DS-PicDown syndrome is a genetic disorder that results in characteristic traits including low muscle tone, small stature, an upward slant to the eyes, a single deep crease across the center of the palm, and mild to moderate cognitive delays. Down syndrome is caused by the presence of all or part of a third copy of chromosome 21 and is named after John Langdon Down, the British doctor who fully described the syndrome in 1866. Children are born with Down syndrome throughout the world; in many cultures, however, pregnancies are terminated or children are institutionalized due to Down syndrome.

One in every 691 babies in the United States is born with Down syndrome (about 6,000 annually), making Down syndrome the most common genetic condition. Today, approximately 400,000 Americans are living with Down syndrome.

Early intervention therapies and proper care have proven to be greatly beneficial for children with Down syndrome. Individuals with Down syndrome are becoming increasingly integrated into society and community organizations, such as school, health care systems, work forces, and social and recreational activities.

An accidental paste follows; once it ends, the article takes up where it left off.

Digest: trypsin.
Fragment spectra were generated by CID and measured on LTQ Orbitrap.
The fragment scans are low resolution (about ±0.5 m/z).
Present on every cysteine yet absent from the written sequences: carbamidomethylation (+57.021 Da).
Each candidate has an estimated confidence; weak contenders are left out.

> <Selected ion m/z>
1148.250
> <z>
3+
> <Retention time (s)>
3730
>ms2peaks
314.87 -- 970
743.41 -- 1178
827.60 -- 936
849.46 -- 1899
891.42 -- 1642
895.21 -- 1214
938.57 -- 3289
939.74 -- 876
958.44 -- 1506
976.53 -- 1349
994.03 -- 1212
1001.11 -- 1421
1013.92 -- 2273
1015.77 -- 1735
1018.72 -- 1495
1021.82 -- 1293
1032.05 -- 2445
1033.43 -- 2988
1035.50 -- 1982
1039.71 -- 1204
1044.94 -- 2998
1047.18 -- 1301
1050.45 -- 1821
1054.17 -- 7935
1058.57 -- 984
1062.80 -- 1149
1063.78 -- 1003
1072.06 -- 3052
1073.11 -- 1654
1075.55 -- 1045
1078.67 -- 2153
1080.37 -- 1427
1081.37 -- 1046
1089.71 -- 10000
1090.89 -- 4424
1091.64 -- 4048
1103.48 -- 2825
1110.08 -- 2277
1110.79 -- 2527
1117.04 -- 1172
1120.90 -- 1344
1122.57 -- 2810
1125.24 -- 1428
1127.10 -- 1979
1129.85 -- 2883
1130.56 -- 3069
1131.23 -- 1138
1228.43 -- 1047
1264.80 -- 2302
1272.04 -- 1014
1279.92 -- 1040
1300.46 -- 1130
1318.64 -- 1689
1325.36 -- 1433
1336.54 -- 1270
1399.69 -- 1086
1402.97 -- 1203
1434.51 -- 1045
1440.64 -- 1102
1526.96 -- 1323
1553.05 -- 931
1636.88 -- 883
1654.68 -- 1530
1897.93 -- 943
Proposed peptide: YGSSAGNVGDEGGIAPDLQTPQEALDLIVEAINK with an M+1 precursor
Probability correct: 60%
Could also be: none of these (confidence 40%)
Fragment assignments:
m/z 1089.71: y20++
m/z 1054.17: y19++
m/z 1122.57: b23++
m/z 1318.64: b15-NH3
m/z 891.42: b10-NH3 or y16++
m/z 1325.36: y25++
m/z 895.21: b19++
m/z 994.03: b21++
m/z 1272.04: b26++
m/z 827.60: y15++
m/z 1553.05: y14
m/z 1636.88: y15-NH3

Due to advances in medical technology, individuals with Down syndrome are living longer than ever before. In 1910, children with Down syndrome were expected to survive to age nine. With the discovery of antibiotics, the average survival age increased to 19 or 20. Now, with recent advancements in clinical treatment, most particularly corrective heart surgeries, as many as 80% of adults with Down syndrome reach age 60, and many live even longer.

More and more Americans are interacting with individuals with Down syndrome, and global information flow is making more people aware of the plight of children with Down syndrome in other countries. These trends are increasing the need for widespread education about Down syndrome.

Here is a brochure you may download for your use: Caring for Children with Down Syndrome

More information on Down syndrome can be found at:
The National Down syndrome Adoption Network

We’ll Paint The Octopus Red by Stephanie Stuve-Bodeen
My Friend Has Down syndrome by Jennifer Moore-Mallinos
Taking Down syndrome To School by Jenna Glatzer